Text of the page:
Contrary to what we think, cardiovascular diseases (myocardial infarction, strokes .) kill more women than men in France. Of the 147,000 people who die each year in France from cardiovascular disease, 54% are women. The risks are too often underestimated for women, who are less well screened and later supported. According to a study by the American Heart Association1, nearly half of women under 60 years of age who have suffered a myocardial infarction would not have felt this famous “chest pain” that is a sign of an infarction … Women report other warning signs such as feeling tired, shortness of breath, nausea … Symptoms specific to women but remain unknown … Result: According to the French Federation of Cardiology, 2, the myocardial infarction would be on average taken care of an hour later in women.

Alcohol-related illnesses

Differences in weight, muscle mass, body structure, metabolism … At equal consumption, women are more vulnerable than men to alcohol. Thus, for the same amount of alcohol ingested, blood alcohol levels will be higher in women than in men. Risks of alcohol dependence, hepatitis C cirrhosis … The doctors warn against the dangers related to alcohol abuse, especially in the women for whom the damage would appear earlier and for whom the risk of dependence is accentuated.

Thus, according to INPES3, alcohol consumption must be considered “at-risk” from three glasses of alcohol per day (about 30 g) in men and two drinks (20 g) in women. According to Inserm4, in women, the risk of occurrence of an alcoholic liver disease becomes significant from 30 g of alcohol per day, or three glasses. Against 50 g of alcohol per day, five drinks, in humans.

Disorders of eating behavior

Women are more affected by eating disorders, anorexia, and bulimia. Anorexia and nerves (dietary restrictions, refusal to eat .) affect about nine women for one man. This disease occurs mainly in teenagers or girls during puberty, between 13 and 17 years. Nearly 20% of people with anorexia are also reported to be at risk of bulimia. Women’s health issues are becoming a severe problem in the world.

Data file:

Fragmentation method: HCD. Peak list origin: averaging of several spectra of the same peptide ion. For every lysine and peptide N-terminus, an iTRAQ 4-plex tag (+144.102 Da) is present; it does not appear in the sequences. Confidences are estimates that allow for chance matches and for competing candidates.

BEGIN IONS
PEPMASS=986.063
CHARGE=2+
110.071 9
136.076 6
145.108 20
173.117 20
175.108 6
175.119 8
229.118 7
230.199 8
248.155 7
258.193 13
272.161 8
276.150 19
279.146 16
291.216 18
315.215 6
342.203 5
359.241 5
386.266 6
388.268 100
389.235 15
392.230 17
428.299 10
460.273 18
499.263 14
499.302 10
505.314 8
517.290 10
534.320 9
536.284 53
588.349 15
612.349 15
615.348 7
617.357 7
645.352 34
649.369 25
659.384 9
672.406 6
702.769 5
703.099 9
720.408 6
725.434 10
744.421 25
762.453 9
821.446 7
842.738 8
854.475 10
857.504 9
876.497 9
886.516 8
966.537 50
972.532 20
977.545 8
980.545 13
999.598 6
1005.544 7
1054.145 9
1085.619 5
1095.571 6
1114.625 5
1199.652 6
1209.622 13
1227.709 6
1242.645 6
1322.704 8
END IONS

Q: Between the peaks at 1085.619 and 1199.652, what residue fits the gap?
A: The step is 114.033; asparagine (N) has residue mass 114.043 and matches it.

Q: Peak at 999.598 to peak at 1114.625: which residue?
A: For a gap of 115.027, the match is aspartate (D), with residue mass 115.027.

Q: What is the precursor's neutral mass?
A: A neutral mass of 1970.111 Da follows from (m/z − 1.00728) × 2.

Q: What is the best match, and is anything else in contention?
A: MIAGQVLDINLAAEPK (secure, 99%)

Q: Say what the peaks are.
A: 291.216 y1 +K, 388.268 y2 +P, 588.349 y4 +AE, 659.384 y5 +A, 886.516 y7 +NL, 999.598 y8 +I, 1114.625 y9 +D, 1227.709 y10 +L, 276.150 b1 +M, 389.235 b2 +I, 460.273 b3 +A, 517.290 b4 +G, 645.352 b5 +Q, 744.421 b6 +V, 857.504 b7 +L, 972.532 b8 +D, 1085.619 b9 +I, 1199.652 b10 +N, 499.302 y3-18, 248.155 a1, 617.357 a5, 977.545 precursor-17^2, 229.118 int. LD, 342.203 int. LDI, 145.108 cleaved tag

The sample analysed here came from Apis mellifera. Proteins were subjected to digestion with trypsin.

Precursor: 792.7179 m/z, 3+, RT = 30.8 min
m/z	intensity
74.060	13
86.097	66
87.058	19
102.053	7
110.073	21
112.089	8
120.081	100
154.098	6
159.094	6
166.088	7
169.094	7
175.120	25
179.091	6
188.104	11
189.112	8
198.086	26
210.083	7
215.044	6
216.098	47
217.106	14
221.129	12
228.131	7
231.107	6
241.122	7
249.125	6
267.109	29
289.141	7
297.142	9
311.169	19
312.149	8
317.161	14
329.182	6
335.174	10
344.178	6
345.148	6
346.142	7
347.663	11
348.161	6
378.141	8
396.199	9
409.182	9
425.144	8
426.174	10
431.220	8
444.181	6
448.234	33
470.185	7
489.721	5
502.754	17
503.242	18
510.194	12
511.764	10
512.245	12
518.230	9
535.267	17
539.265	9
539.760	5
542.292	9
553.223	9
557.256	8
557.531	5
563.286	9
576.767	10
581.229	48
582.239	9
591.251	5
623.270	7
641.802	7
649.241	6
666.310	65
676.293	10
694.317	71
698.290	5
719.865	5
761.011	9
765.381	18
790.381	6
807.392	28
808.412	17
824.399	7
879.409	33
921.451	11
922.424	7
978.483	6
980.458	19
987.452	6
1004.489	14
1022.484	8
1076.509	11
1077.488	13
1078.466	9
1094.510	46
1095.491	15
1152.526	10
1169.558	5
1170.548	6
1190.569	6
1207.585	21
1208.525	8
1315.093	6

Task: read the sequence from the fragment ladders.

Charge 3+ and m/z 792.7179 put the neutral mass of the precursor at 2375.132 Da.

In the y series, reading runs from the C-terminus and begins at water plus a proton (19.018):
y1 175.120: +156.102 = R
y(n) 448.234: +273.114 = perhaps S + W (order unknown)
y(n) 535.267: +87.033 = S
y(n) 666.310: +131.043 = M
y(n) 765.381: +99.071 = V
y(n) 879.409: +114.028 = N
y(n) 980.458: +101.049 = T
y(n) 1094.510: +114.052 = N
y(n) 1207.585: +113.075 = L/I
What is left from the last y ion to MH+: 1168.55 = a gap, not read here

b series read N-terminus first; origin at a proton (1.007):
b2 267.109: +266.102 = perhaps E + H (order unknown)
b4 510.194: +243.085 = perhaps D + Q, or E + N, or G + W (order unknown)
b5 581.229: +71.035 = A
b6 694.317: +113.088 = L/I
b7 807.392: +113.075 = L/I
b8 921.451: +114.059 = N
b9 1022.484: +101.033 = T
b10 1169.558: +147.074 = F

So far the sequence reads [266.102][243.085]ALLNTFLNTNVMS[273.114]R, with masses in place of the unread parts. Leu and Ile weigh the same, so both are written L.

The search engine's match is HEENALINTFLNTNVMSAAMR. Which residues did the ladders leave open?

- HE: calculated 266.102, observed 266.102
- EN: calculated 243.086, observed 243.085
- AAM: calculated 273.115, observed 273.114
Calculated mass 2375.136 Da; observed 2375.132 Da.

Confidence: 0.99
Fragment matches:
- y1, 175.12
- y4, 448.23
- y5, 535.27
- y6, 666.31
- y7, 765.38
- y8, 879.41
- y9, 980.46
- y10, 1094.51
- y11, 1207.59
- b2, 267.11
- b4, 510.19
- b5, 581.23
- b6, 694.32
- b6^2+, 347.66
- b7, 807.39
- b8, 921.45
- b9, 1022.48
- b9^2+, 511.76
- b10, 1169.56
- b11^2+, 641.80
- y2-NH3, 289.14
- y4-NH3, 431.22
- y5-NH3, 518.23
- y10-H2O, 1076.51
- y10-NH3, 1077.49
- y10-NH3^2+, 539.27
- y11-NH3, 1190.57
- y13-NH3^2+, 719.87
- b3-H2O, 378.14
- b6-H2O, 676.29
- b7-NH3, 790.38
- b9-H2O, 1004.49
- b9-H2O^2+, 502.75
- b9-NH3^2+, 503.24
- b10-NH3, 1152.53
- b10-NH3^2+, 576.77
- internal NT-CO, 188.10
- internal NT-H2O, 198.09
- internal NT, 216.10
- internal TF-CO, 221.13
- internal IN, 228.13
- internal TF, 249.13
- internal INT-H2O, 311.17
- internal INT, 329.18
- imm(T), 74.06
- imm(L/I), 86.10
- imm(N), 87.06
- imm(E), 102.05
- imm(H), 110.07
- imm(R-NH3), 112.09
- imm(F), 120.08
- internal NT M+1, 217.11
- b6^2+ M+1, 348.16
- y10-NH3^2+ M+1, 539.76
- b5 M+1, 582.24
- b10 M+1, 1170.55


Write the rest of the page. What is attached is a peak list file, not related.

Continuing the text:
People with binge eating ingest compulsively large amounts of food. Seizures are followed by so-called “compensatory” behaviors, for example, in the form of vomiting. Bulimia is an eating disorder that affects about six girls for a boy.

Osteoporosis disease

Osteoporosis, a skeletal disease that weakens bones and increases the risk of fractures, mainly affects women after menopause. In France, between 2.5 and 3.5 million women have postmenopausal osteoporosis. Age-related osteoporosis is 2 to 3 times more common in women than in men7.

Osteoporosis affects 39% of women aged about 65 and 70% of women aged 808 and involved mainly: menopause and hormonal changes, including the decline in estrogen levels involved in bone remodeling. Before adolescence, asthma affects more young boys than girls: 10% of boys aged 5 to 10 years against 6% of girls of the same age.

Only this tendency is reversed during puberty. Thus, after 35 years, non-allergic asthma is twice as common in women as in men. Why this difference? All mechanisms have not yet been clarified. However, experts agree on the critical role of hormones in the development of this chronic disease.

Hormonal variations favor and increase the risk of bronchial inflammation. The worsening of asthma in women triggers puberty, premenstrual periods, pregnancies, or menopause.

Anxiety disorders and depression

Women are twice as affected as men by anxiety and depressive disorders. So, according to the data from the Institute of Anxiety, Depression, and Mental Disorders of Women, Health Issues become worse when they do not seem the solution.

So if you are a woman, then don’t try to ignore your self and your health. Keep healthy and fit for yourself and your children.